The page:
09 February 2016

Another season ends

As the 2015 football season officially ended with the 50th Super Bowl this week, I found a list of football movies to watch during the offseason.
Rudy -  starring a very young Sean Astin (whose mother, by the way, is Patti Duke)
Remember the Titans - one of Denzel's best; he plays real-life coach Herman Boone
Jerry MacGuire - Tom Cruise feeding his less-attractive side, but a lovely young  Renee Zellweger
Friday Night Lights -  never seen it, but looking forward to it
The Blind Side - the story of Michael Oher's emergence from poverty to the NFL; he played in          Superbowl 50 for the Carolina Panthers. Great feel-good movie for the whole fam!!
The Longest Yard (1964) - a great classic starring Eddie Albert and Burt Reynolds (when he was hot)
Varsity Blues - a must-see for Paul Walker fans; lots of then-unknown actors you will recognize!
Any Given Sunday -  shines an unappealing, albeit fictionalized, light on the NFL as a business.
Invincible -  my all-time favorite football movie, starring Mark Wahlburg as walk-on Vince Papale.
Knute Rockne All American - 1940 classic starring Ronald Reagan, and Pat O'Brien as Rockne.
We are Marshall - great come-back story starring Matthew McConaughey and Matthew Fox. I had the privilege of meeting two Marshall professors who lived through this era of their school's history. They gave me a copy of the DVD. I prize it.
The Replacements - an all-star cast that includes Gene Hackman and Keanu Reeves; not my fave.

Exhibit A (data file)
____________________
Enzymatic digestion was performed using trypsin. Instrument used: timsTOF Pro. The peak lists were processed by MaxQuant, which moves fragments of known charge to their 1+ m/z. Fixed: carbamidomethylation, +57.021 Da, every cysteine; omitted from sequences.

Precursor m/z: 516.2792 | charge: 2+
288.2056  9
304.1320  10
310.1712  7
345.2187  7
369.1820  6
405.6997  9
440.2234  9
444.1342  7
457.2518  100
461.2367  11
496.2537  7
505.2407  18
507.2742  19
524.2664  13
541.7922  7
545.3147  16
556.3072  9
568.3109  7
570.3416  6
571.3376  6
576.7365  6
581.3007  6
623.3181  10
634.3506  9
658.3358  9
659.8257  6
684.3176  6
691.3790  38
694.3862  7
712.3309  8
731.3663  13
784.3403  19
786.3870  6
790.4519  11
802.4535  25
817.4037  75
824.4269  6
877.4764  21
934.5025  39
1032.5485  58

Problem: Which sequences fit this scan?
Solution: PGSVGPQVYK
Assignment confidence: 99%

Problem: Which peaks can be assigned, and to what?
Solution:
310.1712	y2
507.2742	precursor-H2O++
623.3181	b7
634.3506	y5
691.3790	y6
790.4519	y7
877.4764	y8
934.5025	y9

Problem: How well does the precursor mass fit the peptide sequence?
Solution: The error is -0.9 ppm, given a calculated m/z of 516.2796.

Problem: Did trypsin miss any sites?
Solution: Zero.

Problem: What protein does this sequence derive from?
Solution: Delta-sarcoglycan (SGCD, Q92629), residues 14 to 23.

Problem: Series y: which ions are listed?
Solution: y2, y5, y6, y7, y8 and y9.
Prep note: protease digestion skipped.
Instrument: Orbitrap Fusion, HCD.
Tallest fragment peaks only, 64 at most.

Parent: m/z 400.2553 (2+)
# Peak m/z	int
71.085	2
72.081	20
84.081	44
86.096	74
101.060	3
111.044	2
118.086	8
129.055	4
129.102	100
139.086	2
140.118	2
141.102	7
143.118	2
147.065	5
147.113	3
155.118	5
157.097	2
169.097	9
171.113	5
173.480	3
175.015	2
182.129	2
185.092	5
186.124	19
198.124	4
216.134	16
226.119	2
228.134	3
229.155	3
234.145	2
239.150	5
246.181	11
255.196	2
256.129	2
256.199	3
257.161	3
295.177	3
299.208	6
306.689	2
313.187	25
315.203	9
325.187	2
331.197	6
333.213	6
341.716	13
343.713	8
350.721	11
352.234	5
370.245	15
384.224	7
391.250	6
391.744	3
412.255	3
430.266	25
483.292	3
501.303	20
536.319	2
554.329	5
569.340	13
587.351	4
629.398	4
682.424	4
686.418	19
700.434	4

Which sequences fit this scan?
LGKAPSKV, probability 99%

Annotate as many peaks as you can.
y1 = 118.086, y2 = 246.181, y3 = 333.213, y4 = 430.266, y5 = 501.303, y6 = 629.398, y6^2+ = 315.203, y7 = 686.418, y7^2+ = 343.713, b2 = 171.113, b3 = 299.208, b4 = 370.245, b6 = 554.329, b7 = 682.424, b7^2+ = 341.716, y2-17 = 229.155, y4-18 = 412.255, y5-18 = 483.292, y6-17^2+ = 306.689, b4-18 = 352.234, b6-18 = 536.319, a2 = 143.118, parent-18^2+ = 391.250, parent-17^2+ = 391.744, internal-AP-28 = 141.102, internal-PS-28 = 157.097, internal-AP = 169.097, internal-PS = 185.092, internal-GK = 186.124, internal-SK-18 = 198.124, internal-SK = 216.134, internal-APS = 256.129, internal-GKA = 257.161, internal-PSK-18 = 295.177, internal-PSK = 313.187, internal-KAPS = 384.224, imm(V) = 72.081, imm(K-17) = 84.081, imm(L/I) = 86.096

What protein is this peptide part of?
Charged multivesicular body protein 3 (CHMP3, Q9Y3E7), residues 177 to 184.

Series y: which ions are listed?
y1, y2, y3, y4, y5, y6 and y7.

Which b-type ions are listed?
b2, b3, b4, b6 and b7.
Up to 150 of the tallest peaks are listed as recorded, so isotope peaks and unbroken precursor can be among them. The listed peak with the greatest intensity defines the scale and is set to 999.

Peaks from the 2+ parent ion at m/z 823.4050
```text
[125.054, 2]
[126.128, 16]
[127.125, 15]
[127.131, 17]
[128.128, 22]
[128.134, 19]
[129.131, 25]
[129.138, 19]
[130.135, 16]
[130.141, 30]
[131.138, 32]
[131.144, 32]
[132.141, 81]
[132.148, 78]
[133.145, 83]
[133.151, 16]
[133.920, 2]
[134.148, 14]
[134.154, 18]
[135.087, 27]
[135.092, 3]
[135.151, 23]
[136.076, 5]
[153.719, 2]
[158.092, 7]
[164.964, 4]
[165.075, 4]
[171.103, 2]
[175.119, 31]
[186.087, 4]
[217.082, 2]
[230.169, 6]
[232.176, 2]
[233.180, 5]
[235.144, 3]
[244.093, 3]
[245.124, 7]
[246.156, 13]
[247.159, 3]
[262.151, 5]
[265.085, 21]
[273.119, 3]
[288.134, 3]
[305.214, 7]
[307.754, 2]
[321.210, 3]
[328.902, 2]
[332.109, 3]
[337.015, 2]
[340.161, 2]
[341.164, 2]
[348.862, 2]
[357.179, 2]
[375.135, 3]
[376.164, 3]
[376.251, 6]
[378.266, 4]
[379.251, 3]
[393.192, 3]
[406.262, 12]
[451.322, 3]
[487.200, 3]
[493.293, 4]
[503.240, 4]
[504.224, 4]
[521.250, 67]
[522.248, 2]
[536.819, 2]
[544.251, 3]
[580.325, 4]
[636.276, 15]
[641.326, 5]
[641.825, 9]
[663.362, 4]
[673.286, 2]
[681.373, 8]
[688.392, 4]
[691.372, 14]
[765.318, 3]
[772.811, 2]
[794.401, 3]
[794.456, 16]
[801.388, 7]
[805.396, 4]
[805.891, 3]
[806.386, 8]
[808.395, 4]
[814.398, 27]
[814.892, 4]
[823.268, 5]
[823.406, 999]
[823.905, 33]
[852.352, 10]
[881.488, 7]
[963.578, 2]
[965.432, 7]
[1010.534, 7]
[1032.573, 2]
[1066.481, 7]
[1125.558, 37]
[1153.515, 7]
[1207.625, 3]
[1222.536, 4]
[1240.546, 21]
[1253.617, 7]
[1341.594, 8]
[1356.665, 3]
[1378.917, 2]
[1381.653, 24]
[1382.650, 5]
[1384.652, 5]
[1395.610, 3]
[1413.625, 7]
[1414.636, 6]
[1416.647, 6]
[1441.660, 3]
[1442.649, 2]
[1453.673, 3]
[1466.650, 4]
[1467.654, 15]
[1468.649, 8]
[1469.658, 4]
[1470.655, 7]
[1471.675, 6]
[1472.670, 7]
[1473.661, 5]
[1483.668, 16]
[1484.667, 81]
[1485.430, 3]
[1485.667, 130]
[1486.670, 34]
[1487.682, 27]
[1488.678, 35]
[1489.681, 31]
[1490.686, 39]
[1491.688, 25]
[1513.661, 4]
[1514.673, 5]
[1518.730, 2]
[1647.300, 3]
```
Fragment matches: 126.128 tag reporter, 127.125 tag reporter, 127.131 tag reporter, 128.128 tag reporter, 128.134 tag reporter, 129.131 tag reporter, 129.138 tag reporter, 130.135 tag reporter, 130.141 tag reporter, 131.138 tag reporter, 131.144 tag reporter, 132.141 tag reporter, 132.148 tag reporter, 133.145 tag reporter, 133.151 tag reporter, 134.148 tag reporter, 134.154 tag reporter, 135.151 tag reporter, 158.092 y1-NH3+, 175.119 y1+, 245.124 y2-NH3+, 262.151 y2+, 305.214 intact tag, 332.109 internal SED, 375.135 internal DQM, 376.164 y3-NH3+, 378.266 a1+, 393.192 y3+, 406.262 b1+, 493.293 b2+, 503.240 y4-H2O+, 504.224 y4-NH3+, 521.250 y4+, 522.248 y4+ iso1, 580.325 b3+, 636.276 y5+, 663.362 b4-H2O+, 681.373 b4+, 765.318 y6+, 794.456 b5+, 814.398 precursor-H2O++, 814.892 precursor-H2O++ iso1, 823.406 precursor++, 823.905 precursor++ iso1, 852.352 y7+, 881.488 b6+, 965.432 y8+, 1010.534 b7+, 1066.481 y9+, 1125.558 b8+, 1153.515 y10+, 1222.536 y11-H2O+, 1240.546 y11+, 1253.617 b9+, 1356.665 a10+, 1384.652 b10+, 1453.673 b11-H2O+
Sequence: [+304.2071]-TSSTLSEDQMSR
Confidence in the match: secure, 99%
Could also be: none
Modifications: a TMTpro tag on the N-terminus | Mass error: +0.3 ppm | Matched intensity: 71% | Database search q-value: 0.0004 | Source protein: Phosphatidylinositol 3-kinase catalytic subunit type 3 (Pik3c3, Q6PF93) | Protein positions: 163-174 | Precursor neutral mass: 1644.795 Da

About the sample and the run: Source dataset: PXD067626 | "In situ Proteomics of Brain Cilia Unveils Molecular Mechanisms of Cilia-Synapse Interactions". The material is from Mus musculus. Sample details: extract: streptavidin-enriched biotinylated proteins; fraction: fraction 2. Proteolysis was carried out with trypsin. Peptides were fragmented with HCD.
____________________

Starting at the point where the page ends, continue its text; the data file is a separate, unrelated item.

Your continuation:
The Waterboy - Adam Sandler, Kathy Bates, Henry Winkler. Very funny! (I was in a movie with Henry Winkler - great guy.)
Brian's Song (1979) - sobbed myself ugly watching James Caan and Billy Dee Williams in this classic. Must-see, and you will recognize the music!
Undefeated - a 2011 documentary on high school football
The Program - I've yet to see this 1993 classic starring James Caan.
My All American - an emotional bio-pic starring Finn Wittrock as UTEP player Freddie Steinmark.
Draft Day - here's a newer feel-good film, with Kevin Costner and Jennifer Garner. I love this!
Concussion - nominated for Academy Awards (2016), here's a stunning look into the concussion-syndrome that continues to plague the sport, especially among former NFL and college players.
Fighting Back - college player is drafted and sustains injury in Viet Nam; returns to play.
Black Sunday and Two Minute Warning - both films are about terrorists targeting NFL stadiums

There are others, but these are the most notable. You're welcome!

04 February 2016


Top of Form
Ubiquity. Ubiquitous. Ubiquitousness.

 Remember the ubiquitous pink flamingoes that adorned suburban yards in the 1950s? The glass grapes and wax fruit on the tables of those same homes in the 1960s? And macramé that hung in those homes in the 70s? I’ve see a lot of decorating trends come and go over the decades, so I’m going out on a limb to make a prediction for the “remember when” of the 2010s: the ubiquitous plastic topiary trees.

Topiary trees are versatile and appropriate for oh, so many settings. The plastic allows them to stay green and perfectly shaped all year long. When they get dusty, you can spray them off. [Picture a homemaker in shower with her topiary or willow balls!] Interior decorators will assure you that these gems are well-worth their discount prices, as they can be kept on the porch, in the doorway, at the office, on the patio, in the living room, and on the hearth near the fake fire. I’ve even seen miniature topiary décor in bathrooms. Oy vey -- these puppies are everywhere!

The willow balls portend even greater usefulness, as they are smaller and can be grouped in bowls, on dishes, in baskets, and next to the topiary. They are more versatile than greenery, because they can be spray painted any color to match every type of décor. But middle class homes are not the only places we will be seeing the ever-present topiary. No, doctor’s offices, banks, and car dealerships will make use of these quasi-attractive and semi-permanent fixtures to add verve and vibrancy to their otherwise lifeless workspaces.